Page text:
In July 2013 and October 2013, I addressed the U.S. Food and Drug Administration’s progress in completing the various elements of improvements to its postmarket surveillance program. This effort has 14 parts divided among three deadlines: June 2013 (five parts), September 2013 (six parts), and December 2013 (three parts). As of October I counted two—or four, if one agrees with the FDA’s assessment—of these parts completed. The uncertainty arose from the FDA, in my view, taking credit for completing some parts when the cited achievements didn’t seem to quite meet the stated goals.
The FDA posts its own scorecard for its planned improvements. As of a Nov. 25, 2013 update, the FDA claims completion of five of the 14 parts. They are:
- Finalize the unique device identification (UDI) rule.
- Develop the UDI database.
- Provide the Office of the National Coordinator for Health Information Technology (ONC) with UDI technical requirements for electronic health records (EHRs).
- Complete a think-tank report on UDI.
- Implement a mobile app for medical device reporting.
Of these, the UDI database accomplishment seems a bit premature since it is still the subject of draft guidance and, as the FDA notes, “The public GUDID search function is temporarily disabled until a meaningful data set of DI records has been created.” The “completion” of the think-tank report points to some workshop events—but not a final report—that occurred before the postmarket surveillance program plan was even posted. Perhaps proposing to do what you have already done is a better strategy than proposing to do what never gets done. The mobile reporting app is an adaptation of a previously existing Boston Children’s Hospital voluntary reporting tool that in my opinion can be fairly described as not quite useful.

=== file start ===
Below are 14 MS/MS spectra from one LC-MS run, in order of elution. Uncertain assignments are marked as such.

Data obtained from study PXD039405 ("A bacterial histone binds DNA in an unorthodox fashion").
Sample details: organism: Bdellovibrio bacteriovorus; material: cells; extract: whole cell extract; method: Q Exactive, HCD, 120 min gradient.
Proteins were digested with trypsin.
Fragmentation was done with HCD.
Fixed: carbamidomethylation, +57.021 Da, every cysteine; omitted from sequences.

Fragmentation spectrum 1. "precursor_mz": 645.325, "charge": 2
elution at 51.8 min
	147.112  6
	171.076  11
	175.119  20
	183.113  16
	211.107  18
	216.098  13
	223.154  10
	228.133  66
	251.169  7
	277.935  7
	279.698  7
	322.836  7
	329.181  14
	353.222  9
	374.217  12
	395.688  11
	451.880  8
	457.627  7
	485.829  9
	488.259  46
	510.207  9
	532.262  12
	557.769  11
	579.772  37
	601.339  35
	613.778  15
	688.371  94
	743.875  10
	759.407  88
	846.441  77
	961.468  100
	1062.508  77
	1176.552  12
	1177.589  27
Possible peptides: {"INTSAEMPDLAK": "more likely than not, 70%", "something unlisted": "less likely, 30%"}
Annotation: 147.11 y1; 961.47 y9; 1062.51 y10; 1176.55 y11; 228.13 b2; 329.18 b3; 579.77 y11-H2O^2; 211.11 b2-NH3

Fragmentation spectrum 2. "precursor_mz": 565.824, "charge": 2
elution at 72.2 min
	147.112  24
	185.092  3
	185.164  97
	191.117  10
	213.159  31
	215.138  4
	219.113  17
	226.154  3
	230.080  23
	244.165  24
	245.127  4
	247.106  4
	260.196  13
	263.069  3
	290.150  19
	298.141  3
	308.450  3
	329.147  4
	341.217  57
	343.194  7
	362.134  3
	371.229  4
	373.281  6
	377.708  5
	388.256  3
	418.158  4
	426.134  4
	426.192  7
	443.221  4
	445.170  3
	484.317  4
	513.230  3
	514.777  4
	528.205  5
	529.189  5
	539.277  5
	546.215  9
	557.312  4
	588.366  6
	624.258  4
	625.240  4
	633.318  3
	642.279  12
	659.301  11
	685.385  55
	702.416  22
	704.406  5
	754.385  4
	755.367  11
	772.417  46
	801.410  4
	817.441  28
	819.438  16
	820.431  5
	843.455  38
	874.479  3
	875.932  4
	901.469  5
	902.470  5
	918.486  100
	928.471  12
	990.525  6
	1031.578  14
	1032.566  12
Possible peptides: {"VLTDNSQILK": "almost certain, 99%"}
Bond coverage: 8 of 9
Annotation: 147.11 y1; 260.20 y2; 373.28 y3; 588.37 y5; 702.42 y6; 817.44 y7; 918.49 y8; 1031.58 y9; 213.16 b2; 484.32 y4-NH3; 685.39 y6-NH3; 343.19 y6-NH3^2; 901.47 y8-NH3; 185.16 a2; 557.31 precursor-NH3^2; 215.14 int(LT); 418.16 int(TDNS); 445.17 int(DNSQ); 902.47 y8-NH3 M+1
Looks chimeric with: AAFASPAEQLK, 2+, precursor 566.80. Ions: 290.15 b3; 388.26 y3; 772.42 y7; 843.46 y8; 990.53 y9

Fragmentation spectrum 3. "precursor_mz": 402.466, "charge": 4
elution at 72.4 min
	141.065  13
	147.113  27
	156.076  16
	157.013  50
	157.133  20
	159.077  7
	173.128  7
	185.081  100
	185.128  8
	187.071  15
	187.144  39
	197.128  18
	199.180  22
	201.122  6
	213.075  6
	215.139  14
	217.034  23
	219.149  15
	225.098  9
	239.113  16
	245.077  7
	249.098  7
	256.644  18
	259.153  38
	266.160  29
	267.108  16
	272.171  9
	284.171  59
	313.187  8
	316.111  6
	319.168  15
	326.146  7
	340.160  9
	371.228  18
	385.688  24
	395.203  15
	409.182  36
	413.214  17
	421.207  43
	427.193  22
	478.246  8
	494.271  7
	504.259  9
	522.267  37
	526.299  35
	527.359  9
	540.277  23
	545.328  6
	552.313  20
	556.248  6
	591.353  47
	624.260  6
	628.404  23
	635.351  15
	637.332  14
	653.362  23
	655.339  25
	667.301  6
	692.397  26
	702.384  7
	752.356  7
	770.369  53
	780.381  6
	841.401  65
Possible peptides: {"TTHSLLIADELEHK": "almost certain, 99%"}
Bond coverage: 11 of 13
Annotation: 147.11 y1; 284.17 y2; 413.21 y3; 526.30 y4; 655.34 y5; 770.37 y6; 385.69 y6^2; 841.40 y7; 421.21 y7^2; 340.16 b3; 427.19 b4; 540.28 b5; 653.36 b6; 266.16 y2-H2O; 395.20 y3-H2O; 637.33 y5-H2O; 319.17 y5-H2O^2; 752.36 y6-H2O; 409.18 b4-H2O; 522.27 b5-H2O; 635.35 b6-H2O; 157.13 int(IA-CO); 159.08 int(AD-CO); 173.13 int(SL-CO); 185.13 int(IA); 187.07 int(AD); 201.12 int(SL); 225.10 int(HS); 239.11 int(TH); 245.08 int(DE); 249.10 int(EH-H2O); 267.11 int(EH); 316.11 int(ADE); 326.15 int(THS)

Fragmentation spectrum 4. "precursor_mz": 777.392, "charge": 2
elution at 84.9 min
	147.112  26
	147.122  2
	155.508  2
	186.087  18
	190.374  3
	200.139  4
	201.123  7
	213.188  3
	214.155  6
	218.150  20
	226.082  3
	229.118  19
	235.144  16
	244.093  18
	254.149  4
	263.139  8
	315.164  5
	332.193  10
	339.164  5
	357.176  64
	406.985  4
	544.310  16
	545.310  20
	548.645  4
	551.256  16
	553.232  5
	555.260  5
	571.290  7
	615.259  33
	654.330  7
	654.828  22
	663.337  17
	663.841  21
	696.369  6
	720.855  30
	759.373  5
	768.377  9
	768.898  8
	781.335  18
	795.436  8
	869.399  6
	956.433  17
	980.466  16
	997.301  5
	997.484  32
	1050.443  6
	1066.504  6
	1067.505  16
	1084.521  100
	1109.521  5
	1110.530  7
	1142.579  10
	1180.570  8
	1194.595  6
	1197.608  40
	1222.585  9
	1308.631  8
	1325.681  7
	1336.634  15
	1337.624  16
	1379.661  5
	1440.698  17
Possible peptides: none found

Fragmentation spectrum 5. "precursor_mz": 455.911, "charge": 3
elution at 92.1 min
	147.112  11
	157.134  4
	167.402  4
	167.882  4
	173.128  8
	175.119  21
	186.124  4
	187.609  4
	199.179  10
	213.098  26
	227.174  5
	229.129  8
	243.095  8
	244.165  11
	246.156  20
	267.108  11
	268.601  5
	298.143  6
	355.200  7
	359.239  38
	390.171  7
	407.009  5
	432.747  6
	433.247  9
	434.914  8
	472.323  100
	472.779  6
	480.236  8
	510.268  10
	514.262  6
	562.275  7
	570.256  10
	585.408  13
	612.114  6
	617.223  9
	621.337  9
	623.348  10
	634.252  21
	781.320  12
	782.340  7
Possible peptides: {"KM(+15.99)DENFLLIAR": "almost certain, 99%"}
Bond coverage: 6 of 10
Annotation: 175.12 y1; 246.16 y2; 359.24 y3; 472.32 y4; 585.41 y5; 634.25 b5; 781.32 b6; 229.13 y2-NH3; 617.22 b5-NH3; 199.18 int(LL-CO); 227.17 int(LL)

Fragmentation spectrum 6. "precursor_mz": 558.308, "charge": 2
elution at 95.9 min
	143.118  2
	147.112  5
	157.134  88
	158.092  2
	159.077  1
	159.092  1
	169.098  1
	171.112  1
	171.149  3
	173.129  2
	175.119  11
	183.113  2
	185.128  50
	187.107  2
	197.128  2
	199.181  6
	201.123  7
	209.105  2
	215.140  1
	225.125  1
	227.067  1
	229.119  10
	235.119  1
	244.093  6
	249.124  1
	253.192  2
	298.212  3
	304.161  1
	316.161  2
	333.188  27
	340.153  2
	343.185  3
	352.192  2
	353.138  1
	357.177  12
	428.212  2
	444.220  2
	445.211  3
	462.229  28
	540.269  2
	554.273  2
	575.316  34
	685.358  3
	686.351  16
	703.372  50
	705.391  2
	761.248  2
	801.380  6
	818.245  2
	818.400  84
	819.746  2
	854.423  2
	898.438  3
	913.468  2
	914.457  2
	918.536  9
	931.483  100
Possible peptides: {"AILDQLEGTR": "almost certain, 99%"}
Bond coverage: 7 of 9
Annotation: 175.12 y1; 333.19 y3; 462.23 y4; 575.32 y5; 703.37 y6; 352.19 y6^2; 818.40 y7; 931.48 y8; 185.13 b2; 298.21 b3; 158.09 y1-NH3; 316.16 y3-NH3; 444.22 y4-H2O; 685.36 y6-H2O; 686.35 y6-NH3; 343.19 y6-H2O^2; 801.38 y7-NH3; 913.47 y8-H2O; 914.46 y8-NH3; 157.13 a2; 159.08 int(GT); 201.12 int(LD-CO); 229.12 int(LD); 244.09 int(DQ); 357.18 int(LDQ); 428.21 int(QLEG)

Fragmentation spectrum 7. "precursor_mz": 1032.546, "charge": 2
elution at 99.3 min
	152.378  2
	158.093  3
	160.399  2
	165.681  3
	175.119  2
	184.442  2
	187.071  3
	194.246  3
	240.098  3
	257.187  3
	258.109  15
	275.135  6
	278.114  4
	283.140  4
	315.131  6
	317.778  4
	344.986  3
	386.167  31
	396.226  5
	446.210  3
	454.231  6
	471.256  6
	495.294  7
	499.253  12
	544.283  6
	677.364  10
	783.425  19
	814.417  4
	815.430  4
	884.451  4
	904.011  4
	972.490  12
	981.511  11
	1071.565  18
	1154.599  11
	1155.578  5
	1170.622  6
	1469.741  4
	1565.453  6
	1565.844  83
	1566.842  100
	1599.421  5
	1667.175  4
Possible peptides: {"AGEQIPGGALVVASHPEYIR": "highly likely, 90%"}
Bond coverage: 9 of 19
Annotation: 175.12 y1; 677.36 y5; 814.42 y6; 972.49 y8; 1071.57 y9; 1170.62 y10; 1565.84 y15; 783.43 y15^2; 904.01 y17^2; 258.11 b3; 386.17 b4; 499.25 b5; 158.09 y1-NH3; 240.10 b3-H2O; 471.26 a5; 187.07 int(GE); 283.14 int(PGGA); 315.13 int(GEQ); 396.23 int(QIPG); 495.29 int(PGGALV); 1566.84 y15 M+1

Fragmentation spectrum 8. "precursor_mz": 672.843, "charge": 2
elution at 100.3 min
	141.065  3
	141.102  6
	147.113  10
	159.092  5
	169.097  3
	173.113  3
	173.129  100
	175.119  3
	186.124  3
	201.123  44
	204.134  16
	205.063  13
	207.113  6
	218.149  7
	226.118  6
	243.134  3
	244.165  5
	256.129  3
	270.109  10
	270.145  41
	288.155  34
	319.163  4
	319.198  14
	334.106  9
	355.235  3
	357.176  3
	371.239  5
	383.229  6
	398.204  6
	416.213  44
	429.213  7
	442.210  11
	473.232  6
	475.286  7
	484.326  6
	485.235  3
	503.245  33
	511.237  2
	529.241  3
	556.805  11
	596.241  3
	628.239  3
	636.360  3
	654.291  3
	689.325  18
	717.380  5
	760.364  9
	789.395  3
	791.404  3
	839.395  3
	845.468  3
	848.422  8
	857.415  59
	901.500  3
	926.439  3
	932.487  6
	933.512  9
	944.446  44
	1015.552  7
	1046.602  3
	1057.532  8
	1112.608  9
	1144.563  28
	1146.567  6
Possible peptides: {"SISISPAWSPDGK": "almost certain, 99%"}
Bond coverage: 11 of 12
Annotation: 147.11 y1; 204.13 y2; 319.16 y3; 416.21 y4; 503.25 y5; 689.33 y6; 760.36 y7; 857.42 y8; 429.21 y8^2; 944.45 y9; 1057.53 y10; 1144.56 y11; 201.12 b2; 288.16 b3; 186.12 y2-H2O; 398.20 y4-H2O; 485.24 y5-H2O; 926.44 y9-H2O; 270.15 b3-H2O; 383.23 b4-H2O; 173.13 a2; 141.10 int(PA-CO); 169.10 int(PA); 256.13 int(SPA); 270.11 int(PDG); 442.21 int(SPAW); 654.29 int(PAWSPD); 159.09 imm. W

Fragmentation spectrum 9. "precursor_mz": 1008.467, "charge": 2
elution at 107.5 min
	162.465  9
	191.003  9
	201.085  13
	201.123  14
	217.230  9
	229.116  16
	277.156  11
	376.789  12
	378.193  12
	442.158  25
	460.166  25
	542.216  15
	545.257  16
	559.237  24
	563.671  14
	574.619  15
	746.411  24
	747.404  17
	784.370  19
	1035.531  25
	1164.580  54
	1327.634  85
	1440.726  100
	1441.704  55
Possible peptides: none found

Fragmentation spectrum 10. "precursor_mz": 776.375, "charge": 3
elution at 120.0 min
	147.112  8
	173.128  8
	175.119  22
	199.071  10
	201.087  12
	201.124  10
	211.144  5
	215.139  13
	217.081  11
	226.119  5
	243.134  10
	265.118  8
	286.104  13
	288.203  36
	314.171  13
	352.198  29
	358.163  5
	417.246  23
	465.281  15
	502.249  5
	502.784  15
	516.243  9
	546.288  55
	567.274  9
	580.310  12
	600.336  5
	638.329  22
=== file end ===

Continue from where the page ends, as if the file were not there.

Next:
Of the nine parts remaining by the FDA’s accounting, one remains from June, five from September and three were targeted for Dec. 30, 2013. One of the June items was the establishment of a medical device registries task force and from September is the establishment of a national medical device postmarket surveillance system planning board. A call for nominations for both of these activities was issued on Dec. 18. If we then generously count these as completed, that leaves four from September and three from December, with the acknowledgment that the government shutdown may have produced some extra delay.
Since I have previously commented on the June and September items, I will focus here on the three with the December deadline. These three, as listed on the scorecard, are:
- Complete technical and final reports on a pilot, demonstrating issues and challenges involved in incorporating UDI into a multihospital information system.
- Issue final reports on two pilots demonstrating use of ASTER-D for the detection and automated reporting of select device-related adverse events though hospital electronic health records.
- Pilot an initial functional release of the FDA Adverse Event Reporting System (FAERS), a modernized database for adverse event reports.
Implicit in the first two bullet points is that these items were already underway, given the reference to completing final reports. The FAERS system may be the long-awaited replacement for MAUDE, the public face of MDRs. The FDA itself uses an internal MDR database since MAUDE is admitted to be rather clunky. FAERS is currently identified by the FDA as a reporting system for drug and biologics events, so perhaps this will be an expanded, multicenter system.
The postmarket surveillance program enhancement timeline is only one example of the FDA’s challenging task of setting appropriate priorities and then meeting the associated deadlines. In some cases, this includes dealing with congressional mandates. Perhaps one approach to the FDA doing what it said it would do is for it to create fewer new initiatives before prior initiatives have been completed—or perhaps officially abandoned. This is a good rule of thumb for individuals as well as for the FDA. Promise to do only what you can reasonably accomplish, and then do those things in a timely manner. You will then be respected both for your accomplishments and your reliability.
William Hyman, ScD, is professor emeritus of biomedical engineering at Texas A&M University. He now lives in New York where he is adjunct professor of biomedical engineering at The Cooper Union. Hyman may be contacted at email@example.com